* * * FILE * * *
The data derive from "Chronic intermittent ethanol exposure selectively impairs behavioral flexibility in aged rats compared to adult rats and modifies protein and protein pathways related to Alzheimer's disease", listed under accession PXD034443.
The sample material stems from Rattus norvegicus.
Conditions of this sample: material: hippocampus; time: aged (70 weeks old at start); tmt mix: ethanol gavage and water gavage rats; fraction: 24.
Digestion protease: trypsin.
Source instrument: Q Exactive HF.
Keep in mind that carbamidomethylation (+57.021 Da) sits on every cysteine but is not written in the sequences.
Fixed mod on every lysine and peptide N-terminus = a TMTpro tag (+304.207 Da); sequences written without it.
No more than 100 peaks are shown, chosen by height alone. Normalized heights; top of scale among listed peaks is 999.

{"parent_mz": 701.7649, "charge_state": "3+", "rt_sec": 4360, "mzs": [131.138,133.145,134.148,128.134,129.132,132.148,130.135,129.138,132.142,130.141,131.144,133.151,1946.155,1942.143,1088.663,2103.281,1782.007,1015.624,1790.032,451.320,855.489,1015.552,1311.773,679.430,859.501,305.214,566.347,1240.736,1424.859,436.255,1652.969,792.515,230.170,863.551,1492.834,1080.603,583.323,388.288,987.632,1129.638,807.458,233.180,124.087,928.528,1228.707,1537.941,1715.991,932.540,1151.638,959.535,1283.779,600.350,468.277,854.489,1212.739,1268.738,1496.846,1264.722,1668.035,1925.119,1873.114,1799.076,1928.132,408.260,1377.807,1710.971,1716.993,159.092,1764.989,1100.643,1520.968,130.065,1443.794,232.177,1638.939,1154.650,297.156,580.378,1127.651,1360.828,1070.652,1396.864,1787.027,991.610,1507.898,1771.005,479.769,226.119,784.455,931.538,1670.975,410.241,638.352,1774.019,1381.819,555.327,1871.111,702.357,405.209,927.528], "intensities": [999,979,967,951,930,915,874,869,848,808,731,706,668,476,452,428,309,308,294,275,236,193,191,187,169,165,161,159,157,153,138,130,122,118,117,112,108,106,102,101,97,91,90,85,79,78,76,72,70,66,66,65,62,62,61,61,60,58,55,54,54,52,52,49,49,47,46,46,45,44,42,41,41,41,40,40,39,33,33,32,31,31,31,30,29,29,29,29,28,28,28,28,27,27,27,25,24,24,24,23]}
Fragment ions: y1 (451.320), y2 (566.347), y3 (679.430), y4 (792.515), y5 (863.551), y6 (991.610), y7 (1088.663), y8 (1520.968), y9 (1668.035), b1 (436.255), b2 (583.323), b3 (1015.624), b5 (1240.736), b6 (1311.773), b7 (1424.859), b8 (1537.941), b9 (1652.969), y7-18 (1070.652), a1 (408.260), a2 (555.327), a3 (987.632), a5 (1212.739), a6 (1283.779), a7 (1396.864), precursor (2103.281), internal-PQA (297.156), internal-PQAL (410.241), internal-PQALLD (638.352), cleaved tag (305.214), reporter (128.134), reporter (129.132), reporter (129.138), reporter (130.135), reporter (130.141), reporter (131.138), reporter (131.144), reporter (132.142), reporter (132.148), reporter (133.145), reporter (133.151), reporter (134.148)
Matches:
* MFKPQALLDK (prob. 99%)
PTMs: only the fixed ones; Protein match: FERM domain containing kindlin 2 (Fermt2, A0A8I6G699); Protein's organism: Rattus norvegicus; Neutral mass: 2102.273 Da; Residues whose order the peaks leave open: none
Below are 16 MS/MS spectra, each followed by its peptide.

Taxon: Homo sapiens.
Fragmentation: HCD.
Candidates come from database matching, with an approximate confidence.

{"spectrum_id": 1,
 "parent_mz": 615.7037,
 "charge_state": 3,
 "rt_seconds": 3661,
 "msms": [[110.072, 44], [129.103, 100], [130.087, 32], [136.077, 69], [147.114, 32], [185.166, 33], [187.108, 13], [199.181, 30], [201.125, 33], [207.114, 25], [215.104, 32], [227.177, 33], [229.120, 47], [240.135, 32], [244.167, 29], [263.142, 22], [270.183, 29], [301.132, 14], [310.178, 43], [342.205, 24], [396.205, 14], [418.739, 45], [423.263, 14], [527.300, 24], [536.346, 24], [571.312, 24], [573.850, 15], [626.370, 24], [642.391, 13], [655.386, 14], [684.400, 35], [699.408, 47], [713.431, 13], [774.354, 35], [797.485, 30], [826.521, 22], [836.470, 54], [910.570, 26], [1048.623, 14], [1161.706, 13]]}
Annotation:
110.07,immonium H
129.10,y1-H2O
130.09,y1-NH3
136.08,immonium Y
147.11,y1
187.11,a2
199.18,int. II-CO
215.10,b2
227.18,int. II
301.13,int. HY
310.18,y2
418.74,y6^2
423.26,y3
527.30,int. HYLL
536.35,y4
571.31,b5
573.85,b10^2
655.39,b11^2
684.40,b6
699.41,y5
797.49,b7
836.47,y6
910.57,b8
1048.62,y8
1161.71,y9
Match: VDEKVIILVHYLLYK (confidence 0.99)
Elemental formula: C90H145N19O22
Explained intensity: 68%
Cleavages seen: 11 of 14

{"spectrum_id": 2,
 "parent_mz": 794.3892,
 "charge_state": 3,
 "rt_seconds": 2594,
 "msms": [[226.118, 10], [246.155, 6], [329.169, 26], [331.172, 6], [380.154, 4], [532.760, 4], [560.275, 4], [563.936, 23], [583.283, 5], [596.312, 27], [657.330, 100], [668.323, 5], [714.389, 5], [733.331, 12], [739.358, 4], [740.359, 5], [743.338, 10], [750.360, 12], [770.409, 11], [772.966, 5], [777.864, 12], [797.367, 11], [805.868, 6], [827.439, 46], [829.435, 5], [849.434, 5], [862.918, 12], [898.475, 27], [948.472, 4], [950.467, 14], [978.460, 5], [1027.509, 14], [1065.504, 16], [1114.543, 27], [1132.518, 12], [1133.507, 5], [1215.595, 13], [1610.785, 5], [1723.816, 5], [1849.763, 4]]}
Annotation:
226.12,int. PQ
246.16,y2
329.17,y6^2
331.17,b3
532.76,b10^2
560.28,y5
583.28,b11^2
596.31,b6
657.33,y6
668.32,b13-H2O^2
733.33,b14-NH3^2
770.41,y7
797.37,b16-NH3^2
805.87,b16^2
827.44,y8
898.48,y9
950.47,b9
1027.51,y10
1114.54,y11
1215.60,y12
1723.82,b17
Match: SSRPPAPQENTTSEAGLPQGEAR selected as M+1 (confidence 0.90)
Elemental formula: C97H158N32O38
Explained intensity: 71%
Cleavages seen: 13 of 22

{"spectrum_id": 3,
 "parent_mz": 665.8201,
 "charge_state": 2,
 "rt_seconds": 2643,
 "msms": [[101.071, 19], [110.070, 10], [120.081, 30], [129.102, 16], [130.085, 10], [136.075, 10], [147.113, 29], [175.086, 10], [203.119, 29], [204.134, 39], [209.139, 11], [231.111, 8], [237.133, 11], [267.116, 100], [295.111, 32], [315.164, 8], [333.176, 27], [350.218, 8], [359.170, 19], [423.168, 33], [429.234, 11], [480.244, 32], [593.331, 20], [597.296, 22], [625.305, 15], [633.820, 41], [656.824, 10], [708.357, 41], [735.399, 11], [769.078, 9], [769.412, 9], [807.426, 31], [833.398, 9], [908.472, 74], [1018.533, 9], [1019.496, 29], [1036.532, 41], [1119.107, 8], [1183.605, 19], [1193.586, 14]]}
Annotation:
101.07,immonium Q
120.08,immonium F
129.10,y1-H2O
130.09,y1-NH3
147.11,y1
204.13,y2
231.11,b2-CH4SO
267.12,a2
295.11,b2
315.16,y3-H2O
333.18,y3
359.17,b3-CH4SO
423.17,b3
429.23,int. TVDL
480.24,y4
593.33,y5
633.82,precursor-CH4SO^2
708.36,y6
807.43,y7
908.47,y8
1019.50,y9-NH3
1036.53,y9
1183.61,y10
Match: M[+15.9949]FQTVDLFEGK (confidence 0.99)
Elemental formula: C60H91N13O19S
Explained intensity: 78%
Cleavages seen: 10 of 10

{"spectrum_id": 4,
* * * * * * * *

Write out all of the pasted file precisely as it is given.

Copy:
The data derive from "Chronic intermittent ethanol exposure selectively impairs behavioral flexibility in aged rats compared to adult rats and modifies protein and protein pathways related to Alzheimer's disease", listed under accession PXD034443.
The sample material stems from Rattus norvegicus.
Conditions of this sample: material: hippocampus; time: aged (70 weeks old at start); tmt mix: ethanol gavage and water gavage rats; fraction: 24.
Digestion protease: trypsin.
Source instrument: Q Exactive HF.
Keep in mind that carbamidomethylation (+57.021 Da) sits on every cysteine but is not written in the sequences.
Fixed mod on every lysine and peptide N-terminus = a TMTpro tag (+304.207 Da); sequences written without it.
No more than 100 peaks are shown, chosen by height alone. Normalized heights; top of scale among listed peaks is 999.

{"parent_mz": 701.7649, "charge_state": "3+", "rt_sec": 4360, "mzs": [131.138,133.145,134.148,128.134,129.132,132.148,130.135,129.138,132.142,130.141,131.144,133.151,1946.155,1942.143,1088.663,2103.281,1782.007,1015.624,1790.032,451.320,855.489,1015.552,1311.773,679.430,859.501,305.214,566.347,1240.736,1424.859,436.255,1652.969,792.515,230.170,863.551,1492.834,1080.603,583.323,388.288,987.632,1129.638,807.458,233.180,124.087,928.528,1228.707,1537.941,1715.991,932.540,1151.638,959.535,1283.779,600.350,468.277,854.489,1212.739,1268.738,1496.846,1264.722,1668.035,1925.119,1873.114,1799.076,1928.132,408.260,1377.807,1710.971,1716.993,159.092,1764.989,1100.643,1520.968,130.065,1443.794,232.177,1638.939,1154.650,297.156,580.378,1127.651,1360.828,1070.652,1396.864,1787.027,991.610,1507.898,1771.005,479.769,226.119,784.455,931.538,1670.975,410.241,638.352,1774.019,1381.819,555.327,1871.111,702.357,405.209,927.528], "intensities": [999,979,967,951,930,915,874,869,848,808,731,706,668,476,452,428,309,308,294,275,236,193,191,187,169,165,161,159,157,153,138,130,122,118,117,112,108,106,102,101,97,91,90,85,79,78,76,72,70,66,66,65,62,62,61,61,60,58,55,54,54,52,52,49,49,47,46,46,45,44,42,41,41,41,40,40,39,33,33,32,31,31,31,30,29,29,29,29,28,28,28,28,27,27,27,25,24,24,24,23]}
Fragment ions: y1 (451.320), y2 (566.347), y3 (679.430), y4 (792.515), y5 (863.551), y6 (991.610), y7 (1088.663), y8 (1520.968), y9 (1668.035), b1 (436.255), b2 (583.323), b3 (1015.624), b5 (1240.736), b6 (1311.773), b7 (1424.859), b8 (1537.941), b9 (1652.969), y7-18 (1070.652), a1 (408.260), a2 (555.327), a3 (987.632), a5 (1212.739), a6 (1283.779), a7 (1396.864), precursor (2103.281), internal-PQA (297.156), internal-PQAL (410.241), internal-PQALLD (638.352), cleaved tag (305.214), reporter (128.134), reporter (129.132), reporter (129.138), reporter (130.135), reporter (130.141), reporter (131.138), reporter (131.144), reporter (132.142), reporter (132.148), reporter (133.145), reporter (133.151), reporter (134.148)
Matches:
* MFKPQALLDK (prob. 99%)
PTMs: only the fixed ones; Protein match: FERM domain containing kindlin 2 (Fermt2, A0A8I6G699); Protein's organism: Rattus norvegicus; Neutral mass: 2102.273 Da; Residues whose order the peaks leave open: none
Below are 16 MS/MS spectra, each followed by its peptide.

Taxon: Homo sapiens.
Fragmentation: HCD.
Candidates come from database matching, with an approximate confidence.

{"spectrum_id": 1,
 "parent_mz": 615.7037,
 "charge_state": 3,
 "rt_seconds": 3661,
 "msms": [[110.072, 44], [129.103, 100], [130.087, 32], [136.077, 69], [147.114, 32], [185.166, 33], [187.108, 13], [199.181, 30], [201.125, 33], [207.114, 25], [215.104, 32], [227.177, 33], [229.120, 47], [240.135, 32], [244.167, 29], [263.142, 22], [270.183, 29], [301.132, 14], [310.178, 43], [342.205, 24], [396.205, 14], [418.739, 45], [423.263, 14], [527.300, 24], [536.346, 24], [571.312, 24], [573.850, 15], [626.370, 24], [642.391, 13], [655.386, 14], [684.400, 35], [699.408, 47], [713.431, 13], [774.354, 35], [797.485, 30], [826.521, 22], [836.470, 54], [910.570, 26], [1048.623, 14], [1161.706, 13]]}
Annotation:
110.07,immonium H
129.10,y1-H2O
130.09,y1-NH3
136.08,immonium Y
147.11,y1
187.11,a2
199.18,int. II-CO
215.10,b2
227.18,int. II
301.13,int. HY
310.18,y2
418.74,y6^2
423.26,y3
527.30,int. HYLL
536.35,y4
571.31,b5
573.85,b10^2
655.39,b11^2
684.40,b6
699.41,y5
797.49,b7
836.47,y6
910.57,b8
1048.62,y8
1161.71,y9
Match: VDEKVIILVHYLLYK (confidence 0.99)
Elemental formula: C90H145N19O22
Explained intensity: 68%
Cleavages seen: 11 of 14

{"spectrum_id": 2,
 "parent_mz": 794.3892,
 "charge_state": 3,
 "rt_seconds": 2594,
 "msms": [[226.118, 10], [246.155, 6], [329.169, 26], [331.172, 6], [380.154, 4], [532.760, 4], [560.275, 4], [563.936, 23], [583.283, 5], [596.312, 27], [657.330, 100], [668.323, 5], [714.389, 5], [733.331, 12], [739.358, 4], [740.359, 5], [743.338, 10], [750.360, 12], [770.409, 11], [772.966, 5], [777.864, 12], [797.367, 11], [805.868, 6], [827.439, 46], [829.435, 5], [849.434, 5], [862.918, 12], [898.475, 27], [948.472, 4], [950.467, 14], [978.460, 5], [1027.509, 14], [1065.504, 16], [1114.543, 27], [1132.518, 12], [1133.507, 5], [1215.595, 13], [1610.785, 5], [1723.816, 5], [1849.763, 4]]}
Annotation:
226.12,int. PQ
246.16,y2
329.17,y6^2
331.17,b3
532.76,b10^2
560.28,y5
583.28,b11^2
596.31,b6
657.33,y6
668.32,b13-H2O^2
733.33,b14-NH3^2
770.41,y7
797.37,b16-NH3^2
805.87,b16^2
827.44,y8
898.48,y9
950.47,b9
1027.51,y10
1114.54,y11
1215.60,y12
1723.82,b17
Match: SSRPPAPQENTTSEAGLPQGEAR selected as M+1 (confidence 0.90)
Elemental formula: C97H158N32O38
Explained intensity: 71%
Cleavages seen: 13 of 22

{"spectrum_id": 3,
 "parent_mz": 665.8201,
 "charge_state": 2,
 "rt_seconds": 2643,
 "msms": [[101.071, 19], [110.070, 10], [120.081, 30], [129.102, 16], [130.085, 10], [136.075, 10], [147.113, 29], [175.086, 10], [203.119, 29], [204.134, 39], [209.139, 11], [231.111, 8], [237.133, 11], [267.116, 100], [295.111, 32], [315.164, 8], [333.176, 27], [350.218, 8], [359.170, 19], [423.168, 33], [429.234, 11], [480.244, 32], [593.331, 20], [597.296, 22], [625.305, 15], [633.820, 41], [656.824, 10], [708.357, 41], [735.399, 11], [769.078, 9], [769.412, 9], [807.426, 31], [833.398, 9], [908.472, 74], [1018.533, 9], [1019.496, 29], [1036.532, 41], [1119.107, 8], [1183.605, 19], [1193.586, 14]]}
Annotation:
101.07,immonium Q
120.08,immonium F
129.10,y1-H2O
130.09,y1-NH3
147.11,y1
204.13,y2
231.11,b2-CH4SO
267.12,a2
295.11,b2
315.16,y3-H2O
333.18,y3
359.17,b3-CH4SO
423.17,b3
429.23,int. TVDL
480.24,y4
593.33,y5
633.82,precursor-CH4SO^2
708.36,y6
807.43,y7
908.47,y8
1019.50,y9-NH3
1036.53,y9
1183.61,y10
Match: M[+15.9949]FQTVDLFEGK (confidence 0.99)
Elemental formula: C60H91N13O19S
Explained intensity: 78%
Cleavages seen: 10 of 10

{"spectrum_id": 4,